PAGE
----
In May, fusion scientists from Europe and Japan met to discuss the integrated research activities planned for the advanced super-conducting tokamak JT-60SA. This device is currently being built jointly by Europe and Japan in Naka, Japan, and start of operation is planned for 2019. The project is part of the Broader Approach Agreement between Euratom and the Japanese government. Each partner finances half of JT-60SA and both will subsequently use the device together. The European part is managed by Fusion for Energy for the EU. EUROfusion manages the contributions of European scientists to the development of the joint scientific programme for JT-60SA within the WPSA Work Package. Darren McDonald (ITER Physics Deputy Leader) and Gerardo Giruzzi (WPSA Project Leader) are responsible for organising this work within the framework of the EUROfusion ITER Physics Department.

AT THE TALKS IN NAKA, EUROfusion presented a five (2014-2018) year plan focusing on preparation work for the scientific exploitation of JT-60SA. Darren McDonald emphasises the good atmosphere of the discussions: “It is essential to build a Japanese-European team which works very well together since we share the same facility. Each scientific role has a team member from both Europe and Japan and, at the talks, these people sat together in open sessions and smaller groups. The atmosphere was warm and productive throughout.” The meeting coincided with the installation of the first section of the JT-60SA vacuum vessel, a major milestone in the construction of the machine.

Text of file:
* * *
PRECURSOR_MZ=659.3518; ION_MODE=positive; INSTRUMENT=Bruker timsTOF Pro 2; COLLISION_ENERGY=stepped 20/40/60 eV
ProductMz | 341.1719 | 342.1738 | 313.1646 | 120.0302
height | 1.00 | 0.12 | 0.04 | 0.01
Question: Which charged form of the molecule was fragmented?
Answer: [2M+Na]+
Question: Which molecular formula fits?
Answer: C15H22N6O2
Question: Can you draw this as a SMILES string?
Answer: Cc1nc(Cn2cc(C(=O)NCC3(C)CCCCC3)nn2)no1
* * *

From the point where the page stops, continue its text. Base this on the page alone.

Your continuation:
STEADY-STATE OPERATION. JT-60SA is an advanced tokamak designed for steady-state operation. It has superconducting magnetic coils and can create high plasma pressures, both of which are essential for steady and nearsteady-state conditions. These properties make it an important device to answer the questions posed by ITER experiment planning. ITER is scheduled to begin operation in 2020, but it will be several years before it begins deuterium-tritium operation and explores advanced scenarios. JT-60SA starts operation in 2019, which means it is well timed to perform crucial support experiments. In addition, a significant part of the JT-60SA programme is aimed to answer questions regarding DEMO design.

EUROfusion ACTIVITIES. There are three main areas within the current EUROfusion WPSA 5-year plan. Firstly, the modelling of JT-60SA plasmas to prepare the future experiments and support design work. Secondly, experiments must be designed in a way that they utilise the diagnostic and other systems that will be implemented in JT-60SA in the best possible way. Thirdly, the operation of a device that is located in another continent must be organised. Infrastructure and tools for real-time data transfer and/or for remote operation must be designed and installed. ITER will benefit directly from these activities since it will also use similar infrastructure and tools. EUROfusion must also ensure that it has enough scientists trained to carry out JT-60SA experiments and to lead the experimental sessions on the machine in Japan.